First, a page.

Canadian society is split along many fault lines: regions, economies, political classes, cultural or ethnic origins, and income. Nothing, however, has divided citizens as much as language differences. Indeed, some define this nation as two linguistic groups, French and English, constantly at odds with each other.
Education, commerce and government are the battlegrounds of Canada's language wars, and always have been. By 1700, Aboriginal peoples were divided into twelve language families, and they have largely remained so*. French-speaking Canadians totaled 31% of our population in 1931 and this is essentially the same thirty years later. Anglophones comprised 57%.
Historically, the two founding European peoples, French and British, struggled with ways and means to achieve linguistic peace, but such episodes as the Riel Uprising (1869), the Manitoba Schools Question (1890), the Conscription Crisis (1917) and the passage of Bill 101 in Quebec (1977) ensured that our language fault line remained a pitfall for those seeking a fully unified country.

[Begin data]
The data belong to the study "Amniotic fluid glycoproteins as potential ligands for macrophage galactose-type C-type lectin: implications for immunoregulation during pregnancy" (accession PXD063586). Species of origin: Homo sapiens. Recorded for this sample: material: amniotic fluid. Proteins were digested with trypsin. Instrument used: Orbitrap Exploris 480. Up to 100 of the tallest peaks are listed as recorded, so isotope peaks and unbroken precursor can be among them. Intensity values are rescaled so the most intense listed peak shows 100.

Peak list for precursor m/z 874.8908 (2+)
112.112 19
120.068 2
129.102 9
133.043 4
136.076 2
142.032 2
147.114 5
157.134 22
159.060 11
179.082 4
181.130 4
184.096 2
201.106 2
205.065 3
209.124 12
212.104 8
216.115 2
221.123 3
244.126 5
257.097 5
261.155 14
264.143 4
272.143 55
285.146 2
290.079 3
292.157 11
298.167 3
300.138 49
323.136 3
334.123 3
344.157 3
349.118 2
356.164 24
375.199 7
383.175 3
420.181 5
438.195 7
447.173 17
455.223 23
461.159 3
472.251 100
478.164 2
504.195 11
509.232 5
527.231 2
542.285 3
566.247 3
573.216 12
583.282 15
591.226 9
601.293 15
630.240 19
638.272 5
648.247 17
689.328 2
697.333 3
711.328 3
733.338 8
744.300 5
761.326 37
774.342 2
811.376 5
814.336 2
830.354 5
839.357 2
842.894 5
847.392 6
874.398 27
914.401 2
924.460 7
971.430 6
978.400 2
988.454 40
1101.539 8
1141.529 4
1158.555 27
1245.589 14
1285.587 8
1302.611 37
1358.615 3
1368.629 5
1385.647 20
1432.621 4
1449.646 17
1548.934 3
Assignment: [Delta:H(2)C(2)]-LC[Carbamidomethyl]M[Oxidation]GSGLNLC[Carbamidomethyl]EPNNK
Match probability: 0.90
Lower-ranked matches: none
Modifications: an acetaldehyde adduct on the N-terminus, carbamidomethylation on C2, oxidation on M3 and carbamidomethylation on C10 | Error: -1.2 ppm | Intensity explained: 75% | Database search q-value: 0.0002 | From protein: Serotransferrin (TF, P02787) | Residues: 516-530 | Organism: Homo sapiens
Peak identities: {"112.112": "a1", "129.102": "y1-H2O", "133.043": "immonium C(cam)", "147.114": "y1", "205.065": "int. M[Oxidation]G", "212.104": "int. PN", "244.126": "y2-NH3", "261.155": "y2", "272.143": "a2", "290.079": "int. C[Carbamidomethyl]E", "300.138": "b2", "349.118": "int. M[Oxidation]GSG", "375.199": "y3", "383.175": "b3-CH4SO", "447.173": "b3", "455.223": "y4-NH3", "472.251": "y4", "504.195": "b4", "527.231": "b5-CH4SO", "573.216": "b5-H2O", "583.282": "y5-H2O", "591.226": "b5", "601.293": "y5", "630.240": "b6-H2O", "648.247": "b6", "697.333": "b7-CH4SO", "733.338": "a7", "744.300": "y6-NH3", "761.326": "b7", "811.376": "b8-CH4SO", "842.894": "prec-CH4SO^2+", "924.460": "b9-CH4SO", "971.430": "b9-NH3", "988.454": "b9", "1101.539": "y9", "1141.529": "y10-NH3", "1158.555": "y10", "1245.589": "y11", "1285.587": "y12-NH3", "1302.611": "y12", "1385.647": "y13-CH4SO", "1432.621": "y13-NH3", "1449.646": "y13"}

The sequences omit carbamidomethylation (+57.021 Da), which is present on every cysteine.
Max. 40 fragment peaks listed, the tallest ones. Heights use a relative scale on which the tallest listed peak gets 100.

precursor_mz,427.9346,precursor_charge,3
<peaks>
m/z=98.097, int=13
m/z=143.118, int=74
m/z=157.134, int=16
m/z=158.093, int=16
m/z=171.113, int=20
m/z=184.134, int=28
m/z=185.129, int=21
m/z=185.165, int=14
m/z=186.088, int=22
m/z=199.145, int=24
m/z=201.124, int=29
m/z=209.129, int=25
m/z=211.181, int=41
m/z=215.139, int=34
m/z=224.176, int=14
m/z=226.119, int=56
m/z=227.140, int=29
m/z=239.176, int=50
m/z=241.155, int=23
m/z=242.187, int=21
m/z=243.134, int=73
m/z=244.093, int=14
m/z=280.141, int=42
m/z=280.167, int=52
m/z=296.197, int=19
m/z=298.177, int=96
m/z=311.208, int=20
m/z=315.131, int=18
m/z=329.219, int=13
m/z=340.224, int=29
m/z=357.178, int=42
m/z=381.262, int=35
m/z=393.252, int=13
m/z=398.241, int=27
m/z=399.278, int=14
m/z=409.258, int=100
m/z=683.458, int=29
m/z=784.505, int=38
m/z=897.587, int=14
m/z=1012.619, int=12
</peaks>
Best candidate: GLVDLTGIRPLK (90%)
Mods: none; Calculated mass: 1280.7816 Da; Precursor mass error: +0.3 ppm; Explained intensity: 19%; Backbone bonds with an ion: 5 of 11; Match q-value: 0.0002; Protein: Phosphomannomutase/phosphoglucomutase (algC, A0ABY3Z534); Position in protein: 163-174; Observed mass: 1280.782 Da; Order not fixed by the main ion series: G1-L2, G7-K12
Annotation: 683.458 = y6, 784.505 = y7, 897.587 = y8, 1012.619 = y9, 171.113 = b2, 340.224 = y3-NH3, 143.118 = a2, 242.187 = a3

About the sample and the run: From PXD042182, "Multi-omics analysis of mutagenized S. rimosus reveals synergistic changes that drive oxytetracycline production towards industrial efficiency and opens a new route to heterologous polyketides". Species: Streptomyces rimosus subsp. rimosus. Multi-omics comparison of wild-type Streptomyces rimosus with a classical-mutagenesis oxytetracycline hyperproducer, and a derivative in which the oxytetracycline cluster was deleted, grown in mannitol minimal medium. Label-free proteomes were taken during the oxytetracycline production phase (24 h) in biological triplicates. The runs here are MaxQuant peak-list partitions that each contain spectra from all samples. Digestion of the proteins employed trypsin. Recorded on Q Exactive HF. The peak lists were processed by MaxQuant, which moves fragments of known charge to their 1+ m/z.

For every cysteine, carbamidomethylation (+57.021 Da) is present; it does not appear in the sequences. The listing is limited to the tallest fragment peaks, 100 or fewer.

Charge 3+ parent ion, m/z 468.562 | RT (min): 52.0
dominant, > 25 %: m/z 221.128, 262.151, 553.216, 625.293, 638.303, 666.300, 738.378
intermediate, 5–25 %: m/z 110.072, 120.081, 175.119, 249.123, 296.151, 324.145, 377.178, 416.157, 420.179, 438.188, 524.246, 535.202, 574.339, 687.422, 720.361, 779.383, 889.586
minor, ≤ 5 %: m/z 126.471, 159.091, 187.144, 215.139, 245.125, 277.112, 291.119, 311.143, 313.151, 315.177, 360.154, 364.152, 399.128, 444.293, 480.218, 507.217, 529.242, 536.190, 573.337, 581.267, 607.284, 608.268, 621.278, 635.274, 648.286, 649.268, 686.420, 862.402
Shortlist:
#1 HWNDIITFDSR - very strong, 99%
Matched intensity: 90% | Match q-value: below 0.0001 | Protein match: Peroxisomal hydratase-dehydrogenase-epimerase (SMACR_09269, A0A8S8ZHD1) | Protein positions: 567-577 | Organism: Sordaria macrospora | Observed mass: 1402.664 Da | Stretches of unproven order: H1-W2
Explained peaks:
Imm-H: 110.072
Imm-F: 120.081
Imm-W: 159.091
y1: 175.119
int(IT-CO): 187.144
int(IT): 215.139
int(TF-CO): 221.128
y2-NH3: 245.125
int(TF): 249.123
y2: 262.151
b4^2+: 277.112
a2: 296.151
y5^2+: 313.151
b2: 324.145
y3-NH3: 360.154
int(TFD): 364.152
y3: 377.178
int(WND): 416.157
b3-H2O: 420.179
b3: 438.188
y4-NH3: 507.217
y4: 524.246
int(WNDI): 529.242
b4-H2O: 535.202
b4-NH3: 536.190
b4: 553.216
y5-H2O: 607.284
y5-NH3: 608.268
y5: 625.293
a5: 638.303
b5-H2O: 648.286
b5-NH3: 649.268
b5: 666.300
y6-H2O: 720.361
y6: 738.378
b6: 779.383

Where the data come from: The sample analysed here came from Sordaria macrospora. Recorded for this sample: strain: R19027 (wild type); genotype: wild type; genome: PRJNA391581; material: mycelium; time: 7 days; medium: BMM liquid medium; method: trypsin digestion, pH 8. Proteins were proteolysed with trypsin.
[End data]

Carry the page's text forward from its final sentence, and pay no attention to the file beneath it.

Of all the attempts to bridge the gap between French and English, and assimilate newcomers into Canadian society, none has been pursued as vigorously or as successfully as the use of the public school system.
Our laws ensure that all youth, native or immigrant, remain in school until the age of 16. With the annual curricula we use, each child has a few years of either French or English instruction.
The workplace is second in importance as a place where newcomers can strengthen their language skills. The media also have a fundamental impact on one's ability to learn new expressions or question the way things are. In fact, unless a person is virtually locked away at home or otherwise isolated from contact with the outside, it is impossible not to learn the dominant language, at least to a working degree.*** This combination of formal training and learning in daily life is Canada's way of integrating all its citizens into one of two language families.